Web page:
First Person: Rental Demand Is Up in My Florida Neighborhood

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It's amazing to me that my mortgage payment is less than the going rent for my house, according to Zillow. One of the reasons that I'm particularly surprised by the rent estimate is due to the fact my husband and I have a 15-year loan, which means it's a higher payment.

According to a recent article from The Wall Street Journal, in many parts of the country the demand for single-family homes to rent is greater than the supply of rentals. In fact, the article states the rental demand has jumped more than 25 percent in the last year in the places where there are the most foreclosures.

Looking back at the decision to buy

I live in South Florida where the foreclosure crisis hit early and hit hard. Still, I can't help but think my husband and I made the right choice by buying our home when we did even though we purchased it during the height of the housing bubble for about $180,000. According to Zillow, it would cost a home buyer $122,387 to purchase our 1,800-square-foot home. The rent estimate is about $1,300 a month. However, our mortgage payment is $1,200 a month. It's conceivable a person purchasing our home at the going price would be able to obtain a mortgage with a payment as little as $423, according to Zillow. After adding in taxes and insurance, they would probably pay only about $600 a month for a home that is only 7 years old.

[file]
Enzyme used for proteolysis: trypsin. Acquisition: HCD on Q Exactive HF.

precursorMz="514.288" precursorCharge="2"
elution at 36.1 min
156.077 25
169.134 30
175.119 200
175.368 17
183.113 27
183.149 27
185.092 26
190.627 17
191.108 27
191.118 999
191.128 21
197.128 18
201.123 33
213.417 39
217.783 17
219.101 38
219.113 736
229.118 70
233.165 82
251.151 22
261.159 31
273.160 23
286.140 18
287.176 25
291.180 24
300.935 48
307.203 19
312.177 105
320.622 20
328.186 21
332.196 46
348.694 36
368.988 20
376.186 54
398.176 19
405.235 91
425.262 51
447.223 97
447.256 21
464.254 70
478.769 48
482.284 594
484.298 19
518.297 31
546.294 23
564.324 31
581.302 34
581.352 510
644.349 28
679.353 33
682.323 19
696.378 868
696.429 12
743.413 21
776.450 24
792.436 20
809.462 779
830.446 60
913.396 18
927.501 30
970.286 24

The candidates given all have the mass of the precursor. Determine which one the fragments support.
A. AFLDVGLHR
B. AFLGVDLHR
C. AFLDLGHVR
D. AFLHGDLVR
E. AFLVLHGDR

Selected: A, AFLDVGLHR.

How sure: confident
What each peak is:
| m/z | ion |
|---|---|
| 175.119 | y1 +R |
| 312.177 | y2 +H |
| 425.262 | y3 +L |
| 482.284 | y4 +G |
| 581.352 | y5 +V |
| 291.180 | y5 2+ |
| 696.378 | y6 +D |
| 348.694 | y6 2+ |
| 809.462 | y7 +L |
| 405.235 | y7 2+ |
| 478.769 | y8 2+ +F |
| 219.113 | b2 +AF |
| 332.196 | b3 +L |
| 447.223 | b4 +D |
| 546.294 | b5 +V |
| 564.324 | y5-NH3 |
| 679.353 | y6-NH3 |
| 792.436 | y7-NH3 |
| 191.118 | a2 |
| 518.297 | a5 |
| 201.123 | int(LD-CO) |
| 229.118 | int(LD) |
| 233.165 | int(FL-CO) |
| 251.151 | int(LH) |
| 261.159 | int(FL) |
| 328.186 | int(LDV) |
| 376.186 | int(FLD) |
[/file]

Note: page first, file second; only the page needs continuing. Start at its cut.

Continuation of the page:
Renting from an apartment complex

When I first moved to Florida about 10 years ago, I rented an apartment for almost $800 a month. I recently checked out of curiosity to see what the going rent now is for the same apartment unit. I found they are now leasing them for $900 a month. It doesn't seem that the rent of the apartment units have gone up as much in the past 10 years compared to single-family rentals. In many cases, though, families want to enjoy the lifestyle of being in a home even if they don't own the house.

Holding onto houses when relocating

I've noticed a trend of more of my friends and relatives holding onto the different houses they own, especially in key parts of the country such as Tucson, Arizona. I had one neighbor who had to relocate for his job in New York, but rents out his house here in South Florida. A friend who recently moved to Florida decided to rent out her house in Tucson instead of selling it. Another person I know inherited a house, which she quickly turned into a rental. According to the article, the rental demand has jumped 25 percent in Tucson as well as cities including Riverside, California and Port St. Lucie, Florida. Overall, leasing activity is up 7 percent from last year, but the inventory is down.

Even though rental demand is up, it's hard to understand how anyone can afford such high rents. It's a shame that many families have to patch together a rent check between the income of a father, mother, grown children or extended family members. Landlords, I think, need to be open to multi-generational tenants. At the same time, I hope many landlords are humane enough not to gouge renters desperate for a place to live. Just because the going rent for my house would be $1,300 a month, doesn't mean I'd ever charge that much if I decided to rent it out.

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